Satveer Singh denied the panchayat passed any resolutions against the Muslims. Photo credit: Abhishek Dey
Satveer Singh denied the panchayat passed any resolutions against the Muslims. Photo credit: Abhishek Dey

‘Calf was killed accidentally’

Khokhar was booked on August 22 after one Suresh complained that the Muslim man had beaten a calf to death “for the purpose of slaughtering on the occasion of Eid”. He was arrested a week after the first information was recorded but the police said they are still investigating the motive. However, both Rajbir Rajak and Satveer Singh said Khokhar only meant to give the calf a few lashes for attacking his minor niece a few days earlier, but ended up killing it.

In his complaint, Suresh calls himself Titoli’s headman. He is not. He is brother-in-law of the sarpanch, Pramila, a widow. Suresh was a member of the committee formed by the panchayat to settle the matter of the calf’s killing on September 12. “The objective of calling the panchayat was to promote brotherhood and ensure the arrested person’s security,” Suresh claimed, also denying that it passed any resolutions.

On September 20, Rajbir Rajak and Suresh signed a joint statement and submitted it to the district collector’s office. It claims the panchayat did not pass any resolution and news reports stating otherwise were a result of “propaganda that the villagers will not stand for”.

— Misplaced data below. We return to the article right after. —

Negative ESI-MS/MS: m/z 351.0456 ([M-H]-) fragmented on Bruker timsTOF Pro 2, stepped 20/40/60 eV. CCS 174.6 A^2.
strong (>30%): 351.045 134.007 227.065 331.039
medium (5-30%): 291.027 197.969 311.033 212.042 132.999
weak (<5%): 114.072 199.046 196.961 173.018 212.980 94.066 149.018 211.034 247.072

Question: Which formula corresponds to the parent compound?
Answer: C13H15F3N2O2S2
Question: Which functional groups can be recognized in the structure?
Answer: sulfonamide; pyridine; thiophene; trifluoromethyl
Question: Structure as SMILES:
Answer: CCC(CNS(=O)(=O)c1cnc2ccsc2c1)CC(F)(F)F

The administration has taken the same line. “The panchayat was held to discuss the cow slaughter matter but no such resolutions were passed,” said Yash Garg, Rohtak’s district collector. “We have come across rumours being spread through WhatsApp and Facebook, and prima facie it appears that miscreants are working overtime to disrupt harmony in the village.”

Asked specifically about the message stating the panchayat had passed resolutions against the Muslims, Garg said, “That message came to out notice on September 19 evening. The way it has been composed indicates criminal conspiracy. An illiterate villager cannot compose and circulate a message like that.”

Could the message be a piece of leaked communication between the police’s local intelligence operative and senior officials? Rohtak police chief Jashandeep Singh Randhawa ruled out such a possibility, calling the message “entirely fake”. “We have engaged out cyber cell and are trying our best to ascertain the identity of the rumour mongers,” he added.

While the police was prompt in registering a case of cow slaughter, it is yet to register a case in connection with the alleged fake messages which the district administration itself has called a conspiracy to cause disharmony in the village, an offence under the Indian Penal Code.